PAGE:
Side effects of “forgetting” your depression

“You’ve rejected your diagnosis at a visceral level. It’s like you are a clean slate. You don’t remember you have episodes of depression. And so every time it hits you, you are taken by surprise and don’t know what to do. Do you remember the strategies that we have talked about in the past of how to manage your depression better?”

Me: Umm…NO

Yeah that was my therapist the other day, at the end of our session. Apparently, during the last year when I was not depressed and happy, yes actually happy for a whole year, I basically forgot I had depression. Well, no I didn’t forget I had depression. I just didn’t think I would have it this bad…again. I got busy with living my life and forgot about what to do when the symptoms hit me. Apparently, that’s a bad thing. Okay, being happy is not, forgetting the lessons from therapy is.

Oh well. I can’t deny it. The lady had a point. I should have been better prepared. She said if you don’t inculcate the coping mechanisms into your life, she and I are going to have to go over this again and again.

I also heard about my ‘drug default’. Yes, I made the grave mistake of stopping medication on my own, as my own decision, without consulting with my psychiatrist. She had advised a lower dose but not told me to stop exactly. I have to admit, it wasn’t an intelligent decision on my part. So if you are reading this, I would strongly recommend you don’t play with your medication and don’t do any experiments with going off or on them without professional opinion. It cost me a lot doing just that.

That said. One of the factors why I “rejected my diagnosis” was the fact that at a deeper level, I also rejected the fact that I need medication to control my symptoms and function normally. I am aware it’s something I have to work on. I can’t deny the fact that the medication helped stop the non-stop relay of negative thoughts (the drug that I am prescribed, fluvoxamine, is for my ocd primarily) in a few days and I am feeling much better.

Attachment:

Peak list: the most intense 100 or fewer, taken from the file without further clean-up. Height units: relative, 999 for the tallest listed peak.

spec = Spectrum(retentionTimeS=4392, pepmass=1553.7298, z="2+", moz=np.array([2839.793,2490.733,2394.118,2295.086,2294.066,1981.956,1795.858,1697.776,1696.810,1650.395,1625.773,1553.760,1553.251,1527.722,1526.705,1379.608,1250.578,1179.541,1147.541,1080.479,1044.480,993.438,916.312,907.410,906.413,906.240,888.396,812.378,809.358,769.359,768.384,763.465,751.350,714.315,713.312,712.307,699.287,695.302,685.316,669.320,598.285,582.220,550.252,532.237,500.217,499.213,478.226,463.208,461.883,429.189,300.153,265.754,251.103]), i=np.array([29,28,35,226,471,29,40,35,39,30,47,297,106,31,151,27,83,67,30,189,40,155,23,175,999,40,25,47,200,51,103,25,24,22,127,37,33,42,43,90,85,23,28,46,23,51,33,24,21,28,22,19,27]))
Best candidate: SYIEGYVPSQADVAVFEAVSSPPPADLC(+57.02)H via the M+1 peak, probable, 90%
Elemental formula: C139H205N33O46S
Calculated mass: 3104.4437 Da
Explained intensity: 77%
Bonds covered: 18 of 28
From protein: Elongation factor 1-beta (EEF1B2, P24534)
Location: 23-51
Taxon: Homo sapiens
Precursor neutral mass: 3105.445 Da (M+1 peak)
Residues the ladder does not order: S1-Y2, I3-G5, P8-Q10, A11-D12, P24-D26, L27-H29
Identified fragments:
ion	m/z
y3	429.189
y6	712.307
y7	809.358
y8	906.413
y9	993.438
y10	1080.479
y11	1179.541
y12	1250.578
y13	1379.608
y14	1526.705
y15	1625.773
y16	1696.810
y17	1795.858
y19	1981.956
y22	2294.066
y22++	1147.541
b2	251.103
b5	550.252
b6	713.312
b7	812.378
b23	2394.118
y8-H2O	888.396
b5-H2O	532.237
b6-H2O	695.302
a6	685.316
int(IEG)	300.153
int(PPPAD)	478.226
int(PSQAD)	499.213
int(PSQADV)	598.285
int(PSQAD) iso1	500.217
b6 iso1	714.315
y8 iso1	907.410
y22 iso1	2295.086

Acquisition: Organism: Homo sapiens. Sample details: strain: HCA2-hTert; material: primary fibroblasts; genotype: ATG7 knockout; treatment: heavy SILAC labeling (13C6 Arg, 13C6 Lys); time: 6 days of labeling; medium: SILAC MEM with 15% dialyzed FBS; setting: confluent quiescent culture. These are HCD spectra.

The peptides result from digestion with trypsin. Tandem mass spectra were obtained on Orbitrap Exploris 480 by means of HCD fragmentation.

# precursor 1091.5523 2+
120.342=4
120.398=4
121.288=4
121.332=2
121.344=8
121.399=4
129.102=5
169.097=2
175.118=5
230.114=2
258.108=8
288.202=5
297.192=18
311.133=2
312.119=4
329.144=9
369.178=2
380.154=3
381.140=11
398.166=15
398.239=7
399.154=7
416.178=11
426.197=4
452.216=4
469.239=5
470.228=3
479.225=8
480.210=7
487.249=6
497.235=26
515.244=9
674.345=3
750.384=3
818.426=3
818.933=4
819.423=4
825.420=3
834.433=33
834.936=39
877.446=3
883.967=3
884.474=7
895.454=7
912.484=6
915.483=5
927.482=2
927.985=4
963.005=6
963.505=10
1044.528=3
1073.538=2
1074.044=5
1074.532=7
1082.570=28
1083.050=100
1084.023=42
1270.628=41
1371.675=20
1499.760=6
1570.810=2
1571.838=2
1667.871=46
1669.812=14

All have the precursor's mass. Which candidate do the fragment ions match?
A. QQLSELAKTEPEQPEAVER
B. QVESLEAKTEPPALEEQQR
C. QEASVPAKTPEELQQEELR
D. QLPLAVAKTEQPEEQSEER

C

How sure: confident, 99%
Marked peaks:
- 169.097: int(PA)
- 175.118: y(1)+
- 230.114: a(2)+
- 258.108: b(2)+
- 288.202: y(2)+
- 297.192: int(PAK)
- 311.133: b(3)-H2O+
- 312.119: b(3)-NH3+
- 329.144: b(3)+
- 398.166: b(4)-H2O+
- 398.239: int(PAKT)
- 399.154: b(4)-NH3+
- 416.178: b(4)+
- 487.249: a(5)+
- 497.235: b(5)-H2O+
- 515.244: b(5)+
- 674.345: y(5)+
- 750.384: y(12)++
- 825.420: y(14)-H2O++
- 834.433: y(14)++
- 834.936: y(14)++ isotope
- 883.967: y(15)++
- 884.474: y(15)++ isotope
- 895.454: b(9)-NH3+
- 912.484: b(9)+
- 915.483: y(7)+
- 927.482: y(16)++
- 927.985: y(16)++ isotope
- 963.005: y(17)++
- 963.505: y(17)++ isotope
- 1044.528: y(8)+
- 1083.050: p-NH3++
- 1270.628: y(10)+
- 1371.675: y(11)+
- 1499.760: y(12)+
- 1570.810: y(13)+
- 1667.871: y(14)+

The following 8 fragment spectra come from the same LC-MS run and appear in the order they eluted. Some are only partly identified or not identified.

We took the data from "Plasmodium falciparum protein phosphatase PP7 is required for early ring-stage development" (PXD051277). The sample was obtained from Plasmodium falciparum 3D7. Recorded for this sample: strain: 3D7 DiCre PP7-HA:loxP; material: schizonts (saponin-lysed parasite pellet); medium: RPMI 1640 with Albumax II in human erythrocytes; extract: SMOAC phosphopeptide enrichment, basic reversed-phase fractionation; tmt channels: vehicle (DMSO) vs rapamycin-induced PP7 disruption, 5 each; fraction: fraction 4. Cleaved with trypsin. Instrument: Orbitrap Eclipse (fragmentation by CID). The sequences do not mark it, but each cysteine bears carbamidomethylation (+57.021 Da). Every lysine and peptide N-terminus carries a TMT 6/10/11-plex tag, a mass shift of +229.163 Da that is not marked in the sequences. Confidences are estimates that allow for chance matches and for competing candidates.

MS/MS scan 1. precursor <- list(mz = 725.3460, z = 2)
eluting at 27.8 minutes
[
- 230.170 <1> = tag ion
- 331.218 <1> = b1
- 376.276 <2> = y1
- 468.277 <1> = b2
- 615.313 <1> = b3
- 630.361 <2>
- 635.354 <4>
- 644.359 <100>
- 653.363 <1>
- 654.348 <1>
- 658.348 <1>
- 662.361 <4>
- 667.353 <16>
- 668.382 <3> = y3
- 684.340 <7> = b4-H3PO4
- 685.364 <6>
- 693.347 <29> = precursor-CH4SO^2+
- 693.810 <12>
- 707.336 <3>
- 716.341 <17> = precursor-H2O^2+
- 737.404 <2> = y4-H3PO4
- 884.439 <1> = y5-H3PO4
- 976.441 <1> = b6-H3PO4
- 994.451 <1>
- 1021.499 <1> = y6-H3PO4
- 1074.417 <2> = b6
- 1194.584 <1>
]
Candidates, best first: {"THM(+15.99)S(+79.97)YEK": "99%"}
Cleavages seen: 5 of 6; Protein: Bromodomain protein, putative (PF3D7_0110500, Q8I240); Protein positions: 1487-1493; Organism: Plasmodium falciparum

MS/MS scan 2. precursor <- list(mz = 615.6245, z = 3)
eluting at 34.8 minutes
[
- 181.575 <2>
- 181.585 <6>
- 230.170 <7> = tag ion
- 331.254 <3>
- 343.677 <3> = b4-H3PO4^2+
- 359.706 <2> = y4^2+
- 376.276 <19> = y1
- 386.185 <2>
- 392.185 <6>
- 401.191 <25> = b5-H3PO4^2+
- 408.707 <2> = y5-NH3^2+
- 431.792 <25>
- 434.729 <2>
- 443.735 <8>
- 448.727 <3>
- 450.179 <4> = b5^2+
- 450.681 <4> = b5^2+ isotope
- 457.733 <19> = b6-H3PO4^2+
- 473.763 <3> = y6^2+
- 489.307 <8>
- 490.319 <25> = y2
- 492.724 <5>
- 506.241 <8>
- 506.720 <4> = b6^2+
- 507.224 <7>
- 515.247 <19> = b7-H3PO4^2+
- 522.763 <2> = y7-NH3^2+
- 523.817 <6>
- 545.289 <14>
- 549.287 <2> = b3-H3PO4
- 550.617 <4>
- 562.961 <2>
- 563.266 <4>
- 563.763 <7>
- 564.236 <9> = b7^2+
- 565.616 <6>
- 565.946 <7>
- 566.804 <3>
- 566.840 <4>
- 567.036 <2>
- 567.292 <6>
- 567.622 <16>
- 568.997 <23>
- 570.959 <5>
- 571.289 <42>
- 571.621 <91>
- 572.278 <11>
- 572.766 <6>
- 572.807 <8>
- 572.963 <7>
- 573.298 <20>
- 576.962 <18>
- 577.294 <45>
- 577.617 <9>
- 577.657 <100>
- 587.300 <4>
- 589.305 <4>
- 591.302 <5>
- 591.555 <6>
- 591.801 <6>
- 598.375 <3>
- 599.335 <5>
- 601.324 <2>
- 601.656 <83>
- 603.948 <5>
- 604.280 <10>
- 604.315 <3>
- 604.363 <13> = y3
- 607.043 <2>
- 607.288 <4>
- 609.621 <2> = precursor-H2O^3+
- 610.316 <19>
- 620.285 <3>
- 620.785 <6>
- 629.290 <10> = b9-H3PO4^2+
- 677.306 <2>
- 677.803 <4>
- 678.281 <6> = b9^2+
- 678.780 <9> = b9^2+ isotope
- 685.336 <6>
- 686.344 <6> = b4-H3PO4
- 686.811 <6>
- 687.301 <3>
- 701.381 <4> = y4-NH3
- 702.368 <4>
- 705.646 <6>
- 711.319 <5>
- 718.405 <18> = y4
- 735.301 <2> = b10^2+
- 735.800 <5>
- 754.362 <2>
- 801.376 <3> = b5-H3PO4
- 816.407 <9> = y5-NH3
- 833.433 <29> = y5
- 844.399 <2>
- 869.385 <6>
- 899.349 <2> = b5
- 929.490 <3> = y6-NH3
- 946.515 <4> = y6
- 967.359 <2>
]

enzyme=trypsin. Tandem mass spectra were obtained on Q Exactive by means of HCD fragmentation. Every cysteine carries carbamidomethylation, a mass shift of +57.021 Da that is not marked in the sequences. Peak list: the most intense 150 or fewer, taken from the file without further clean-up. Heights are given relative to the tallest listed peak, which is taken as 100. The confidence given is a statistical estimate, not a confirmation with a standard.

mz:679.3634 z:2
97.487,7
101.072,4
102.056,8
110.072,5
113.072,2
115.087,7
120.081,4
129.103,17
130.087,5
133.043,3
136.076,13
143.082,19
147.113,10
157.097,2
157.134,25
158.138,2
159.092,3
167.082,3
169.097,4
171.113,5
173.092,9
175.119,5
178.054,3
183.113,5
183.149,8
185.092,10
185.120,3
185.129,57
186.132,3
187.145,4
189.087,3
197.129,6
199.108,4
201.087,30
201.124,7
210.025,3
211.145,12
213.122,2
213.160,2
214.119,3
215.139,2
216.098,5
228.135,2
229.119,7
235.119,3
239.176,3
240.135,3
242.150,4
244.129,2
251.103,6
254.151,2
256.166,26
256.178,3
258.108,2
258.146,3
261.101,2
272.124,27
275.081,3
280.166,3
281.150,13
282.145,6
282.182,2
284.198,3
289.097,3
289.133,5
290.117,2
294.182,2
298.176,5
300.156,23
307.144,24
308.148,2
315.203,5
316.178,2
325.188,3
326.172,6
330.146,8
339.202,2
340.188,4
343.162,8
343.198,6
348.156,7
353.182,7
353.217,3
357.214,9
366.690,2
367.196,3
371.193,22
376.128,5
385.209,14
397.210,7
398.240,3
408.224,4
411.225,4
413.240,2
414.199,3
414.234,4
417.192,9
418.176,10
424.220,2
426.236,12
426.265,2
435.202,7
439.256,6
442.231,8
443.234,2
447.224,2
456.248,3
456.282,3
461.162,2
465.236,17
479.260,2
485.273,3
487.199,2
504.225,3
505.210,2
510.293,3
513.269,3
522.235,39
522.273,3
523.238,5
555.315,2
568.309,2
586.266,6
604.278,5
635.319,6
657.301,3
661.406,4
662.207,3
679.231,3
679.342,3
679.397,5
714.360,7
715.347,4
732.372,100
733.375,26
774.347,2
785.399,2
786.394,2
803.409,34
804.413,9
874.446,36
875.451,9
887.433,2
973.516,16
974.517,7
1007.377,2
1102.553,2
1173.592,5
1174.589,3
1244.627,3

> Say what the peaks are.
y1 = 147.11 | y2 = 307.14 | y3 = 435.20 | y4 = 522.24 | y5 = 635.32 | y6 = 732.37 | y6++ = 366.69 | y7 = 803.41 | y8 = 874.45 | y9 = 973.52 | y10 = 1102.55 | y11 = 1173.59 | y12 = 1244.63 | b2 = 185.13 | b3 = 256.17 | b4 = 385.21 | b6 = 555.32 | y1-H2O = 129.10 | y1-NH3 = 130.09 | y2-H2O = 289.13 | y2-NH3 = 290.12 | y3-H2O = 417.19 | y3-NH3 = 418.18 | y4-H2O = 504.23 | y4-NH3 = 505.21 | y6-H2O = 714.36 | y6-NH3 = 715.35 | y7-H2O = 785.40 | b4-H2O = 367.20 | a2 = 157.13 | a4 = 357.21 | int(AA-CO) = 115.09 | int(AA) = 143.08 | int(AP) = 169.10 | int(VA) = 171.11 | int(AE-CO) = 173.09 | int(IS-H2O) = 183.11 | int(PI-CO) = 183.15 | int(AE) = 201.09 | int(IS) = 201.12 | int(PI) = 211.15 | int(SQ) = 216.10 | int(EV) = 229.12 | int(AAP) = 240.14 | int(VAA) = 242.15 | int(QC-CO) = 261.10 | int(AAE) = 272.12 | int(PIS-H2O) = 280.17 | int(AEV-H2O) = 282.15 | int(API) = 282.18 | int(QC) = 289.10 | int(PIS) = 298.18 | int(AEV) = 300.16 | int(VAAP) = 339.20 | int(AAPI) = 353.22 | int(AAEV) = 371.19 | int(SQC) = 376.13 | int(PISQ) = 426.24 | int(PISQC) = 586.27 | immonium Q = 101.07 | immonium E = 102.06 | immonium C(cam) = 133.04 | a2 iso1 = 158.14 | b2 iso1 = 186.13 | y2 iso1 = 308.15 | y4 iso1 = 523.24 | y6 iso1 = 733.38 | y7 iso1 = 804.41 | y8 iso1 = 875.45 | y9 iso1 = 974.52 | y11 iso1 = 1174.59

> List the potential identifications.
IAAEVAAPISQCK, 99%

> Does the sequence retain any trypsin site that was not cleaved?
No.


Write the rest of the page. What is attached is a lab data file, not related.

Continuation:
Coming back to what my therapist said. It’s true, even though I find it hard to believe, that I was surprised and acted like I didn’t know what I was experiencing were symptoms, just like earlier . I did not want to even go see the doctor.

I have to admit, this time my condition really put the “recurring” into my diagnosis of Recurring depressive disorder. I am finally beginning to see that what I have is chronic and I have to be aware of my moods, of things that can trigger my symptoms and most importantly I have to have my coping mechanisms ingrained in me like second nature.

Now that I think about it, we do tend to be adamant in accepting our diagnoses, we want to fight tooth and nail to not be put into labels like that, to not be suffering from x or y. Even if we don’t recognize it consciously, we do it at a subconscious level.

So until my next session, I plan to pull out all the lessons I had learnt during my previous visits and try and create my own strategies manual. I am going to put into clear words all the thought errors I make, all the tendencies I have of taking things the wrong way, what all triggers my downfall, what symptoms I experience, and the things I can do, the things under my control, to help improve my condition.

While I begin to do that, I would really like to know, has anyone else ever “forgotten” their diagnosis like me? Also, I would really appreciate if you could share some of your own strategies you’ve used successfully in the past or do so in the present to reduce the impact of the symptoms on your life.

 

 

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